|BRADEN, I - Southeast Missouri State University|
|WEST, C - Shenyang Agricultural University|
Submitted to: Agrosystems, Geosciences & Environment
Publication Type: Peer Reviewed Journal
Publication Acceptance Date: 7/26/2021
Publication Date: 11/16/2021
Publication URL: https://handle.nal.usda.gov/10113/7709530
Citation: Adhikari, K., Braden, I.S., Owens, P.R., Ashworth, A.J., West, C. 2021. Relating topography and soil phosphorus distribution in litter-amended pastures in Arkansas. Agrosystems, Geosciences & Environment. 4. Article e20207. https://doi.org/10.1002/agg2.20207.
Interpretive Summary: Continuous application of poultry litter in pastures potentially increases soil phosphorus level. Accumulated phosphorus may run-off to nearby surface waters and deteriorate their quality. Among several factors influencing phosphorous distribution in landscapes, topography plays a major role. This study quantified the role of topography on soil phosphorus distribution in litter amended pastures, and generated high-resolution soil phosphorus level, and phosphorus index maps that are helpful in guiding site-specific nutrient management or in best management practice recommendation.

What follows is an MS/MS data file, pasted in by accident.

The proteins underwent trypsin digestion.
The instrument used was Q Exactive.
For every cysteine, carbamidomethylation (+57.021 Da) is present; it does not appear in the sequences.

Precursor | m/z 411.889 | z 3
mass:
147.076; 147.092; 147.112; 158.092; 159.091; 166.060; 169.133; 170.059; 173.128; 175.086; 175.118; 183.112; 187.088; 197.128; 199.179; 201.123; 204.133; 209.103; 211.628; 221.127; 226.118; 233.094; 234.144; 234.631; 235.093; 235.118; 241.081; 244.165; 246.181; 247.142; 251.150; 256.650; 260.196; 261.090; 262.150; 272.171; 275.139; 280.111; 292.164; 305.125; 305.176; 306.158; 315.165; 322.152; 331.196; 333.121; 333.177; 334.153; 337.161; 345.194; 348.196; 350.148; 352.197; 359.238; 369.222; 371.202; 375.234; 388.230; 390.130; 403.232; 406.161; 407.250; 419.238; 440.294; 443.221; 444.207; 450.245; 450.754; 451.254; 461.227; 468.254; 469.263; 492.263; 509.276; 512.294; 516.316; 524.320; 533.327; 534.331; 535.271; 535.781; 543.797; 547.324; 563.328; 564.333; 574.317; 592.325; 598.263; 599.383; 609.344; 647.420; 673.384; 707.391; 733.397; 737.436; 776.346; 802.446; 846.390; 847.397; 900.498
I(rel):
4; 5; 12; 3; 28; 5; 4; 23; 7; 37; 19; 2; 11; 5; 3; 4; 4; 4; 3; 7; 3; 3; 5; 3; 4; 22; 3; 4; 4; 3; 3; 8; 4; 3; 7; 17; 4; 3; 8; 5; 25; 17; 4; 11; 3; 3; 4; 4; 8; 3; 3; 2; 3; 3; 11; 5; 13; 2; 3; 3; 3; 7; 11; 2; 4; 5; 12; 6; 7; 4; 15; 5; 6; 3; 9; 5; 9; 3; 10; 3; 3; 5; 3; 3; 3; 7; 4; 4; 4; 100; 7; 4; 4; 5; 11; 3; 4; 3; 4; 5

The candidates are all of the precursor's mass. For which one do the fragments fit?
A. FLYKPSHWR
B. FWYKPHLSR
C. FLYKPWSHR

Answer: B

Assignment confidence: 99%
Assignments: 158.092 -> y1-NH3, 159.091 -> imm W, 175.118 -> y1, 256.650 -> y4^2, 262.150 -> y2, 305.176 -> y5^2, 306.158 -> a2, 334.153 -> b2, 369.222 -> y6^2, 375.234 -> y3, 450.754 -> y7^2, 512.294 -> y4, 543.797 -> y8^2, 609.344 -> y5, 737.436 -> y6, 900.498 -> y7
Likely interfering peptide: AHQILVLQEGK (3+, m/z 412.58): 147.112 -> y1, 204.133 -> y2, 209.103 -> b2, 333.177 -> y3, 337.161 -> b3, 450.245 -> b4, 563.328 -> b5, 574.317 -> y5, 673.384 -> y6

Technical Abstract: Poultry producers in northwest Arkansas fertilize pastures with litter, leading to excessive P buildup on surface soils with risk of contaminating nearby surface waters. Information on the influence of pasture topography on P runoff is limited. Objectives were to assess soil P and P index status in pastures, quantify topographic influence on P distribution, and generate high-resolution P maps for site-specific nutrient management. Soil samples were collected from a commercial farm in a grid design and analyzed for Mehlich-3 P (STP), and dissolved reactive P (DRP). Gburek (GPI) and Sims P indices (SPI) were calculated by considering soil erosion and runoff potentials, STP, and P fertilizer application rate and source. A machine-learning algorithm, based on a random forest model, quantified spatial relationships of STP, DRP, and P indices with topography. The study area was highly variable in topography and soil P levels. High slope areas bordering streams and flat areas with lower elevation had greater GPI and SPI values. Topography explained up to 50% of variation in STP and DRP distribution and >70% variation in GPI and SPI. The key terrain attributes for STP, DRP, GPI, and SPI distribution were elevation, slope position, slope height, valley depth, and valley bottom flatness. Predicted P maps showed that areas along a stream had lower STP and DRP levels, but greater GPI and SPI. This analysis linked topographic relationships with P distribution, as topography controls the flow and distribution of water; therefore, future P management strategies should explicitly incorporate topographic risks.